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 Microsoft Releases Code Red Cleanup

By Brian McWilliams, Newsbytes
08 Aug 2001, 10:46 AM CST

 To undo the effects of an Internet worm that may have burrowed into hundreds of 
thousands of computers, Microsoft has released a new tool, Code Red Cleanup.
Available from the Microsoft Web site, the small utility is designed to "eliminate the 
obvious effects of the Code Red II worm" from infected Web servers, according to the 

First identified over the weekend, Code Red II exploits a recently identified weakness 
in Microsoft's Internet Information Server (IIS) software on Windows 2000 and Windows 
NT4 systems. The worm installs a "back door" on infected machines that allows 
attackers to remotely control them. The worm attempts to spread by scanning the 
Internet address space for other vulnerable servers.

In addition to eradicating malicious files installed by the worm, Code Red Cleanup 
reboots the system to eliminate memory-resident code. The tool also removes special 
settings known as "mappings" installed by the worm. Finally, the utility provides an 
option to permanently disable IIS on the server.

The cleanup tool does not install the patch released by Microsoft in June to correct 
the buffer-overflow bug in its Web server software.

While it can eliminate all traces of the Code Red II worm from an infected system, 
security experts and Microsoft warn that Code Red Cleanup may lull administrators into 
a false sense of security.

According to Simple Nomad, a security expert with Bindview Corporation's RAZOR team, 
the Microsoft utility does not eliminate the other malicious programs that might have 
been loaded on an infected system using the back door created by Code Red II.

"People right this second are manually scanning for these openings and uploading even 
more malicious code. I am surprised secondary worms to take advantage of these 
wide-open machines are not already running," said Simple Nomad.

According to the Computer Emergency Response Team (CERT) at Carnegie Mellon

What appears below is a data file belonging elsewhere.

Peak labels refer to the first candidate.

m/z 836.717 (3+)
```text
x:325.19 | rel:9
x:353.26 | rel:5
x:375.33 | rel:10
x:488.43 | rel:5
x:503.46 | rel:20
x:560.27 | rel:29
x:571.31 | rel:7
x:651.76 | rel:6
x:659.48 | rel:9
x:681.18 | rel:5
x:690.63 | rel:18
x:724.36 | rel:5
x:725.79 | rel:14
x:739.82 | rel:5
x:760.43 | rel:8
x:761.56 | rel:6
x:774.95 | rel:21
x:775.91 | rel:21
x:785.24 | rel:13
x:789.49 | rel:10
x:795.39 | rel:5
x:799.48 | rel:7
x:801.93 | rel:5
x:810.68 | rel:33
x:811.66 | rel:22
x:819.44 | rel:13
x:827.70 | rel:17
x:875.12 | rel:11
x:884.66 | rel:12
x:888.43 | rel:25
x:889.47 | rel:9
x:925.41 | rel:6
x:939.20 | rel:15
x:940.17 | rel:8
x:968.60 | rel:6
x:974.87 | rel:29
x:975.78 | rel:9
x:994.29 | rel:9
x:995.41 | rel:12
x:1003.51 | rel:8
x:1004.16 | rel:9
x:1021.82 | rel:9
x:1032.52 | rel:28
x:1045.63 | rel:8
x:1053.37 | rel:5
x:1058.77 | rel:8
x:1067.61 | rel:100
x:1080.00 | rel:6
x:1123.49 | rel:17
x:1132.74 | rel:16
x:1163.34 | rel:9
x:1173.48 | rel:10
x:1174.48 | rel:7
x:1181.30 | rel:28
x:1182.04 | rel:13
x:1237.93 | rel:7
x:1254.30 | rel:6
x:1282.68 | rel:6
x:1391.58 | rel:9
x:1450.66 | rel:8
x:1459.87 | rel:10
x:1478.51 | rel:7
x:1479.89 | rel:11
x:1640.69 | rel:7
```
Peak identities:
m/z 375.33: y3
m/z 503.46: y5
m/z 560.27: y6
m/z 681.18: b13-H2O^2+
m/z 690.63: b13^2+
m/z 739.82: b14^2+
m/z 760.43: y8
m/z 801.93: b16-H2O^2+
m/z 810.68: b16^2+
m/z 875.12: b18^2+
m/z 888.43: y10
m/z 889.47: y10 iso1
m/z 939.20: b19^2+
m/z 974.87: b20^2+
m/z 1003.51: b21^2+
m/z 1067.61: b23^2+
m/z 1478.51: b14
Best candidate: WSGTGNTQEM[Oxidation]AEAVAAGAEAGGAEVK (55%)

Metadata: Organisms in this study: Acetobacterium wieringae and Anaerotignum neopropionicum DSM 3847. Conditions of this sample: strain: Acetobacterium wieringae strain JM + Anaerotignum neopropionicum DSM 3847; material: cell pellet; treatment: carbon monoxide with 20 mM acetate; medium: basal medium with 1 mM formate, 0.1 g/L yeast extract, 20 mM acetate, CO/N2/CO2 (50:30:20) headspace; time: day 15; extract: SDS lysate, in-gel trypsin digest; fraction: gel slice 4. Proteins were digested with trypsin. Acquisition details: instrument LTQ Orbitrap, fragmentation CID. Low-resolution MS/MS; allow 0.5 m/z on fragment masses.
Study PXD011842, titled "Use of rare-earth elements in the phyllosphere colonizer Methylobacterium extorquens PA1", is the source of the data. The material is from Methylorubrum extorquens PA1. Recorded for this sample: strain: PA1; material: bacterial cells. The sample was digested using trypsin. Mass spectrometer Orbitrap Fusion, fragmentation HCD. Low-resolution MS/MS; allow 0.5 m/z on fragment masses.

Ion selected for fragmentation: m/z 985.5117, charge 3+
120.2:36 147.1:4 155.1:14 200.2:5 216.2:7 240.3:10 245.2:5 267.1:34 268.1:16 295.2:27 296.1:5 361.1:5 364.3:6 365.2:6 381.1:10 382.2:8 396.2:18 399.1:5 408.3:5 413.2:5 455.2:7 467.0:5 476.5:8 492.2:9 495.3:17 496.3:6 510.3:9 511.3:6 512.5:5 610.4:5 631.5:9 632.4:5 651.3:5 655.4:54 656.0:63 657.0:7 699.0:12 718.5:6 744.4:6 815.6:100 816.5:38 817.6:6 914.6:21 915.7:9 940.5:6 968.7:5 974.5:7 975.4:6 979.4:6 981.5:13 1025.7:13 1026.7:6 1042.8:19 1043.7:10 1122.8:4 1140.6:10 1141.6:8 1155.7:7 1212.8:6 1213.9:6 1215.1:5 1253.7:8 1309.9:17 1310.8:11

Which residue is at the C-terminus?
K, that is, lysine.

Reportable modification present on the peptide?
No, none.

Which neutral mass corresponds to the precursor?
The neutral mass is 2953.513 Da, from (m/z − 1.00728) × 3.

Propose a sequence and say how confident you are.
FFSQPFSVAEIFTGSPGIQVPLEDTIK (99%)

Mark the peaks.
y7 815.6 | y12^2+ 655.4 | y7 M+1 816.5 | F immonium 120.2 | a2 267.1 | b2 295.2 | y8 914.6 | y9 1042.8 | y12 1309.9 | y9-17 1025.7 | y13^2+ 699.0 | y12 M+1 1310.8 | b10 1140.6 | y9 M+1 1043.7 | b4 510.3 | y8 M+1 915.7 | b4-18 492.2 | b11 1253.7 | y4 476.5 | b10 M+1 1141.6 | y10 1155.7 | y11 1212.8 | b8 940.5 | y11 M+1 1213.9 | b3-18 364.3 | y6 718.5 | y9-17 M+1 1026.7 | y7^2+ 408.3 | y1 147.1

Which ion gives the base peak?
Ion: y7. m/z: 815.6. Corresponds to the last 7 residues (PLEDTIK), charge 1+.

University, the best way to recover from system-level compromises such as a Code Red 
II infection is to reformat the drive, re-install software and apply appropriate 
security patches.

In its description of Code Red Cleanup, Microsoft acknowledges that the tool "does not 
eliminate any additional damage that other attacks may have caused while your server 
was infected." The company advises operators of Internet-connected servers to rebuild 
the infected systems from scratch, as well as any other servers at risk because of 
their proximity to the infected machines.

The release of Code Red Cleanup by Microsoft late Tuesday follows a public request 
from security experts for a way to swiftly protect infected systems and block the 
further spread of Code Red II.

On Sunday, Elias Levy, chief technology officer for SecurityFocus.com, posted a 
blueprint for such a tool on a security mailing list. Although not a perfect solution, 
such a tool was required, according to Levy, because many system administrators are 
unlikely to rebuild their systems and apply the patch.

"It's good to give them an easy option that at the very least closes the hole and hope 
that the machine had not yet been found by an attacker and modified further," wrote 
Levy, whose blueprint for the tool included installing the June Microsoft patch.

Despite Microsoft's quick response in releasing the tool, security experts remain 
concerned that many operators still may not even get around to cleaning up and 
patching their infected systems, much less taking them down and rebuilding them.

"I fear that most of the systems that are still unpatched may not get patched until 
the next service pack or even OS upgrade. If, after all this, people are still unaware 
of what's happening, then they simply are not paying attention or don't care," said 
Christopher Paul, a security consultant at Dedicated Technologies, an information 
technology consulting firm, who has been analyzing Code Red and its successors.

Microsoft's description of Code Red Cleanup is at 
http://www.microsoft.com/technet/itsolutions/security/tools/redfix.asp .

CERT's advisory on Code Red II is at 
http://www.cert.org/incident_notes/IN-2001-09.html .

Reported by Newsbytes, http://www.newsbytes.com .

10:46 CST
Reposted 11:03 CST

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